Teacher tells kids “the white on the candy cane stands for Jesus, because he was white”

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by Barry Burch Jr.

America, post President Obama, still contains inhabitants who believe it necessary to definitively state the race of figures (real or fake depending who you are talking to) whose race is completely irrelevant; and to children of all people.

DeBary Elementary School in Volusia County, Fla., is the newest addition to the list of organizations with its employees bringing conversations of race into very sensitive areas that most Americans hold dear and see as opportunities to promote and experience togetherness; like Christmas.   First graders at DeBary have been receiving a tough dose of “Holidays 101” from a very sketchy source, as reported by The Huffington Post.  Needless to say, there are unhappy parents.

WESH-TV reported that one of the parents of the first graders, Horace Hymes, was highly upset when he heard his daughter was being subjected to books comparing Jesus to candy and also clearly stating that he is white.

Hymes told TV station News 13 that when he asked his daughter what she learned at school on Monday, she responded, “I learned that the white on the candy cane stands for Jesus, because he was white.  And the red on the candy cane was for the blood that he shed, and if you flip it upside down, the ‘J’ stands for Jesus.”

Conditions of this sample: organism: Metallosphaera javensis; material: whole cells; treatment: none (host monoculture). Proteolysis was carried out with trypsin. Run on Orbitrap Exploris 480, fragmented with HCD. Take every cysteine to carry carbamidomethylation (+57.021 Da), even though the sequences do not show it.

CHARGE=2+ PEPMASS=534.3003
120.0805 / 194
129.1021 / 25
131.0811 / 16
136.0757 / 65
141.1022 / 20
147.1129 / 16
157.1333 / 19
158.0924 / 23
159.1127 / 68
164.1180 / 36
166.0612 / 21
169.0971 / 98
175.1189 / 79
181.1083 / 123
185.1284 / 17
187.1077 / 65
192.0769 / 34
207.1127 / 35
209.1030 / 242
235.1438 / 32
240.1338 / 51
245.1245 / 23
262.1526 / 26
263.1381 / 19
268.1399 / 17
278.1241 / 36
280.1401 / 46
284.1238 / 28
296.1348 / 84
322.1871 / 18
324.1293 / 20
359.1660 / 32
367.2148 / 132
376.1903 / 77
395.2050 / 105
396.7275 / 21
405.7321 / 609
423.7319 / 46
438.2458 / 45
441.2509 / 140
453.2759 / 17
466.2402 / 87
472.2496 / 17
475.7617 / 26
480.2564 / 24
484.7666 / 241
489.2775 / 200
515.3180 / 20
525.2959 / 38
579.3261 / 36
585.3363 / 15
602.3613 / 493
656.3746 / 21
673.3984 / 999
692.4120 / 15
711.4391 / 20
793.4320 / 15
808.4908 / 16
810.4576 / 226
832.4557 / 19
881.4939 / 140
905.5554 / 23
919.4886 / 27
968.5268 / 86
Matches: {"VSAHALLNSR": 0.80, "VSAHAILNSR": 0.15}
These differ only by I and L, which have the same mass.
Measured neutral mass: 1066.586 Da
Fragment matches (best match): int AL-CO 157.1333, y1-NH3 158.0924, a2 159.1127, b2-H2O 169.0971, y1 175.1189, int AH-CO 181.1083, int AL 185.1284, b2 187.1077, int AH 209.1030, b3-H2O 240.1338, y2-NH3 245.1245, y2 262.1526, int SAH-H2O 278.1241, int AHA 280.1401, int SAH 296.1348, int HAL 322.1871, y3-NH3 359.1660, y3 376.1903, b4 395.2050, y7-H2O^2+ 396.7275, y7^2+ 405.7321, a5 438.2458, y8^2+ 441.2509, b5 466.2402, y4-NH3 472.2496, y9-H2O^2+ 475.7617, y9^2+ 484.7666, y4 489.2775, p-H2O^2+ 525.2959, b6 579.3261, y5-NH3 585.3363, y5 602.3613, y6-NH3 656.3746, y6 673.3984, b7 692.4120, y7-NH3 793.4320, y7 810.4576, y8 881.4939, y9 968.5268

The biggest problem for Hymes, who is African American, according to WESH-TV, is that the book was so focused on race regarding religion.  “If we are teaching you one thing and the teachers teaching another thing, confusion comes up,” he said.  Hymes wants all teachers suspected of this behavior dismissed.

A spokeswoman for the school district, Nancy Wait, said the book, “The Legend of the Candy Cane”  was “very religious in content and should not have been used.”   She said the book was selected to be read in the lesson teaching about “holidays around the world.”

Wait told News 13 Now, “Religion is not part of the public school system, so that was done in error.”

Barry is a scholar, who enjoys writing, arithmetic and politics.  Reach him @